It’s a pretty amazing spot, looking right across the mouth of the Derwent and on, down the eastern side of North Bruny and into Storm Bay. That’s the Iron Pot Lighthouse off in the distance.

Fort Beach
Fort Beach looking north
Fort Beach
Fort Beach looking south to the Iron Pot lighthouse
Fort Beach
Fort Beach with the Iron Pot lighthouse in the distance
Fort Beach
Fort Beach

Goats Beach is on the cusp of Storm Bay, Frederick Henry Bay and the Southern Ocean, with views to Betsy Island. Popular with surfers, the tides and rips are pretty dangerous and this unpatrolled beach should be treated with respect by swimmers.

Goats Beach, South Arm
Goats Beach, South Arm
Goats Beach, South Arm
Goats Beach, South Arm

Clifton Beach and Cape Deslacs

On the western side of Frederick Henry Bay, Clifton Beach faces south and offers waves from the Southern Ocean that attract surfers. It also boasts a surf club and homes for many who commute 20 minutes or so into Hobart. Cape Deslacs projects from the end of the beach out into Frederick Henry Bay. It is a major shearwater rookery and nature reserve, with a walking track offering clifftop views across to the Tasman Peninsula and north to Seven Mile Beac and Hobart Airport.

Clifton Beach
Clifton Beach
Clifton Beach
Clifton Beach
Cape Deslacs, near Clifton Beach
Cape Deslacs, near Clifton Beach

Dodges Ferry

Not a big beach, but a very sheltered one with substantial weathered sandstone outcrops and a collection of unrenovated boathouses. Dodges Ferry is on the Eastern side of Frederick Henry Bay, and popular with holiday makers and commuters who travel daily into Hobart.

Dodges Ferry
Dodges Ferry
Waterfront at Dodges Ferry
Waterfront at Dodges Ferry
Sandstone on the shoreline at Dodges Ferry
Sandstone on the shoreline at Dodges Ferry
Shoreline at Dodges Ferry
Shoreline at Dodges Ferry
Shoreline at Dodges Ferry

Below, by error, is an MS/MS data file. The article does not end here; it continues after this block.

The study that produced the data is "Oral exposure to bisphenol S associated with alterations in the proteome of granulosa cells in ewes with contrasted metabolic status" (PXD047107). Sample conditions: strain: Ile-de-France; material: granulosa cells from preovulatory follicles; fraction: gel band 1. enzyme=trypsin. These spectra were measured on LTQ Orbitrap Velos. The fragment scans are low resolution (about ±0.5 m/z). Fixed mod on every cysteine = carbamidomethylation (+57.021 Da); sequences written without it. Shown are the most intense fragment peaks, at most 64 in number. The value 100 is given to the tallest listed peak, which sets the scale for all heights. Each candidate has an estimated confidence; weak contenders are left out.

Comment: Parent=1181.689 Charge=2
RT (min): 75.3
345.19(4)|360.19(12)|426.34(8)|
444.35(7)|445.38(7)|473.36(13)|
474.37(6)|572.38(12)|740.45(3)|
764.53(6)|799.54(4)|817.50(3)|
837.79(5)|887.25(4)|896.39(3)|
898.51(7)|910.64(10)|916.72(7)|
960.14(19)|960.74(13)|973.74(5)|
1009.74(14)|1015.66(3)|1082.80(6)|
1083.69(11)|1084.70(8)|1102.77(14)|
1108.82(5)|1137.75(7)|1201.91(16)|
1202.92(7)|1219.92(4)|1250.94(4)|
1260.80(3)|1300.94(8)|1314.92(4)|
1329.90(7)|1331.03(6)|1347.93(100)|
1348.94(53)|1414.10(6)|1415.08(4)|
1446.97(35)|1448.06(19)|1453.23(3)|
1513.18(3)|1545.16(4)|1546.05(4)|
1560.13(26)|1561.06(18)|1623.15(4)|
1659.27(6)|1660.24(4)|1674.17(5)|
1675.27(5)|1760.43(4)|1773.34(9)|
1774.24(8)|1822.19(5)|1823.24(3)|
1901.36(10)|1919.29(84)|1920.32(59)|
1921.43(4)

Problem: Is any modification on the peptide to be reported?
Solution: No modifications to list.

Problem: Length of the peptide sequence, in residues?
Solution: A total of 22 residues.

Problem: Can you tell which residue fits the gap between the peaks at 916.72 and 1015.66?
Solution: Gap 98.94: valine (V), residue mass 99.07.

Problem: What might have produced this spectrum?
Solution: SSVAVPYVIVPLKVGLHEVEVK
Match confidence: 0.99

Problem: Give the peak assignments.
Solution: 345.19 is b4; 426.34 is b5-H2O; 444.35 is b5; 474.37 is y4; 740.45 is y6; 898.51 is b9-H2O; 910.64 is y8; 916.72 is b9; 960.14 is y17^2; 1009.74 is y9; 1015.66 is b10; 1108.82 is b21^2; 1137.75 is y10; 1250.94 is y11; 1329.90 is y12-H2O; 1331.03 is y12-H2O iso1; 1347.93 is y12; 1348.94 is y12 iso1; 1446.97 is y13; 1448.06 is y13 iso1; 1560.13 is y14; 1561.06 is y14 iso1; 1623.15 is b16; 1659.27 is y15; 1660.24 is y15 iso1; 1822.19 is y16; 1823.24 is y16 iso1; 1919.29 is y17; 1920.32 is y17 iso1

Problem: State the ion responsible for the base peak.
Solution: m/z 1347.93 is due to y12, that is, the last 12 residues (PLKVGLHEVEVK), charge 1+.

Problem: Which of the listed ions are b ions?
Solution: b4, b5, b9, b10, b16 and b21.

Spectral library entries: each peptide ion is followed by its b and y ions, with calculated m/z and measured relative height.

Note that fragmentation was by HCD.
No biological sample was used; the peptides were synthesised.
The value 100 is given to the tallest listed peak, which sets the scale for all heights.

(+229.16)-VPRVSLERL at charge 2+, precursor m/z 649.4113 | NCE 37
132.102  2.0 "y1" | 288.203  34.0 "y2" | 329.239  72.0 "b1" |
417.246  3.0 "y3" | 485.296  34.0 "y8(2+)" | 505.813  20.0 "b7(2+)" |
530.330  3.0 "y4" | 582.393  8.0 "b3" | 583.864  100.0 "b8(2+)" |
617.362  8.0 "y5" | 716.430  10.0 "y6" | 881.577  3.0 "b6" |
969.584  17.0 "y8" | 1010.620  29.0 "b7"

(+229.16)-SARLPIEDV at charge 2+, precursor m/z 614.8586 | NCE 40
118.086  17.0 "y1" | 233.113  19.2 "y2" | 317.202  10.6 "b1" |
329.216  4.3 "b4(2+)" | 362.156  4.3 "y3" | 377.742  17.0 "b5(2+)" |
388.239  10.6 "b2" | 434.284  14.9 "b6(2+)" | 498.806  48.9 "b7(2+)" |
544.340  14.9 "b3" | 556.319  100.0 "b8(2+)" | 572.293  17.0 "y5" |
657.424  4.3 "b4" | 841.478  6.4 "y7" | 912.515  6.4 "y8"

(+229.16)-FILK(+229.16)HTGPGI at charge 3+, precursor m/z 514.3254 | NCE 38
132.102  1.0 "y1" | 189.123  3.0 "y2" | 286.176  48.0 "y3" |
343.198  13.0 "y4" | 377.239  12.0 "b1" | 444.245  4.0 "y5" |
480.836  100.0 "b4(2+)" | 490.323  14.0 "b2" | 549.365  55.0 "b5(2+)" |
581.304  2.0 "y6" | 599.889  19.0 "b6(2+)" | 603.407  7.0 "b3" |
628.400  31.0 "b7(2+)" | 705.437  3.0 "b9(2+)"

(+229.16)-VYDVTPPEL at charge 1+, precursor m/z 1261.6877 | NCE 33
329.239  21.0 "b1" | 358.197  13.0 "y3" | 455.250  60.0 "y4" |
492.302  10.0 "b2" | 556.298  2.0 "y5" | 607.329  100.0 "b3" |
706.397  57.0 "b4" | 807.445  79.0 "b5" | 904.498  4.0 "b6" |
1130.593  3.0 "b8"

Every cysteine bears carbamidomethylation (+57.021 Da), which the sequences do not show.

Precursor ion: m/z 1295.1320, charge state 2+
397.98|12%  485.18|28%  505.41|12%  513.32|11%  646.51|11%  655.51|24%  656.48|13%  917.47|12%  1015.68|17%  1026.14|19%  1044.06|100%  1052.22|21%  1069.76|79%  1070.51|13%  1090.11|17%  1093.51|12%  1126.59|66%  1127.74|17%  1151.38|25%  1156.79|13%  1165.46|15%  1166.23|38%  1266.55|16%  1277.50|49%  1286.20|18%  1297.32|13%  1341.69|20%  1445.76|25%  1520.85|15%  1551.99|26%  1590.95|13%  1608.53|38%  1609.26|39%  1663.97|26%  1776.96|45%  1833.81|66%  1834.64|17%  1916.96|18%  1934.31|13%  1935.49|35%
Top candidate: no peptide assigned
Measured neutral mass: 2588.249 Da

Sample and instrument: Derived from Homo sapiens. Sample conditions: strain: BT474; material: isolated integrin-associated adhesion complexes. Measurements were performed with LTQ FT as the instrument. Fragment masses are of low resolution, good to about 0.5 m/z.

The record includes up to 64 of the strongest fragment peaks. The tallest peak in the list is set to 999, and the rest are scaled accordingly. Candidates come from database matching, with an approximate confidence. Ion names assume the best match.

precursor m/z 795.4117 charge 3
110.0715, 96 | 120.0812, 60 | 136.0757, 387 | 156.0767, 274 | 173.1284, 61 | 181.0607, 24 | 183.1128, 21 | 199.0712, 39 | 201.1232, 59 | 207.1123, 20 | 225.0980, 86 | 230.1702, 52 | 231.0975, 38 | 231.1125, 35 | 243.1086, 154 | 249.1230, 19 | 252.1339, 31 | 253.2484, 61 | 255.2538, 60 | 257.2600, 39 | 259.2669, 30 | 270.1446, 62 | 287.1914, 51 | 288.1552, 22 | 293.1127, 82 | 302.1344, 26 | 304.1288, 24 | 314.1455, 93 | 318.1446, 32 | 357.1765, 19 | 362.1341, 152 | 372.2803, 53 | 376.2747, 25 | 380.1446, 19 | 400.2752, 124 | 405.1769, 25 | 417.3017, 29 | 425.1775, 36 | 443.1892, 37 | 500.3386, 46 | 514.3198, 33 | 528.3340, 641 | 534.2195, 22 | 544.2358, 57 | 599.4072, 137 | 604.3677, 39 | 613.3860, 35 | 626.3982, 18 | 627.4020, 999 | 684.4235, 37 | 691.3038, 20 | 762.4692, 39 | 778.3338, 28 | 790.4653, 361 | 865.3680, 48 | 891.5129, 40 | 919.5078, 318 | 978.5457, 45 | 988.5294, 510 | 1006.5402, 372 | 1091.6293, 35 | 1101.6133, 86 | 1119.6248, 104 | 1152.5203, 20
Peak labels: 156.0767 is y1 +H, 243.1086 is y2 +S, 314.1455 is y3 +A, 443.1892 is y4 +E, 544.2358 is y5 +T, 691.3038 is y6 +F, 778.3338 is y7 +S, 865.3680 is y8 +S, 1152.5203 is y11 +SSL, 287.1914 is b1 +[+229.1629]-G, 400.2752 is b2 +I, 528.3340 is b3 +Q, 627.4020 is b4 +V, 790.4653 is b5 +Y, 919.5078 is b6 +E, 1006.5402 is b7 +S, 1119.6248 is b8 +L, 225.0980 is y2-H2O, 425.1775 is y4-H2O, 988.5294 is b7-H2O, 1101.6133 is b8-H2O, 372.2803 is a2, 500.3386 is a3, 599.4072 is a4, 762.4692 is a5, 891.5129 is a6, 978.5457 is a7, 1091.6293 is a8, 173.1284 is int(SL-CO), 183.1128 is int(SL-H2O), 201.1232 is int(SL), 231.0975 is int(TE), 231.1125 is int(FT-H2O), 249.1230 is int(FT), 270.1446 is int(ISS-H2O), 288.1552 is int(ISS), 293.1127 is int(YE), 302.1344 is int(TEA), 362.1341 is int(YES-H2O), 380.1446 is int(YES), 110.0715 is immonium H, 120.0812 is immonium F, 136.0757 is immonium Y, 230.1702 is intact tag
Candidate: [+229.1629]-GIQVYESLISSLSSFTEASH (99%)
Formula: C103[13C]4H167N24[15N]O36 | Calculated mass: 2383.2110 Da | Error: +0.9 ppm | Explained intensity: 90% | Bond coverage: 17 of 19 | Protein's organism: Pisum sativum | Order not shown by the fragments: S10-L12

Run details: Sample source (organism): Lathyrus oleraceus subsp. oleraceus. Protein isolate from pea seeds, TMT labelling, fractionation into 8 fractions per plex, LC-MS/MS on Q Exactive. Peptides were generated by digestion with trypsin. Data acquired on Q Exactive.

Shoreline at Dodges Ferry
Colours and stratification of the weathered sandstone on the foreshore at Dodges Ferry
Colours and stratification of the weathered sandstone on the foreshore at Dodges Ferry
The boatsheds at Dodges Ferry have yet to be turned into second homes or leisure palaces
The boatsheds at Dodges Ferry have yet to be turned into second homes or leisure palaces

Park/Carlton Beach

Popular with surfers and home to a surf lifesaving club, this long stretch of sand runs from the headland to the south of Dodges Ferry to the mouth of the Carlton River. At its northern end it is known as Park Beach, but it changes its name to Carlton Beach at some uncertain point along its length.

Park/Carlton Beach
Park/Carlton Beach
Surf lifesavers at Carlton Beach
Surf lifesavers at Carlton Beach
Seaweed on Carlton/Park Beach
Seaweed on Carlton/Park Beach

Marion Bay

Located at the southern end of Tasmania’s East Coast, Marion Bay offers heavy surf and views across to Maria Island and to the top end of the Forestier Peninsula. A nearby property hosts the Falls Festival at Marion Bay between Christmas and New Year.

Marion Bay
Marion Bay

Conningham Beach

A sheltered spot on North West Bay, popular with families and for boating and kayaking.

Conningham Beach
Conningham Beach
Kayaks on Conningham Beach
Kayaks on Conningham Beach
Kayaks on Conningham Beach
Kayaks on Conningham Beach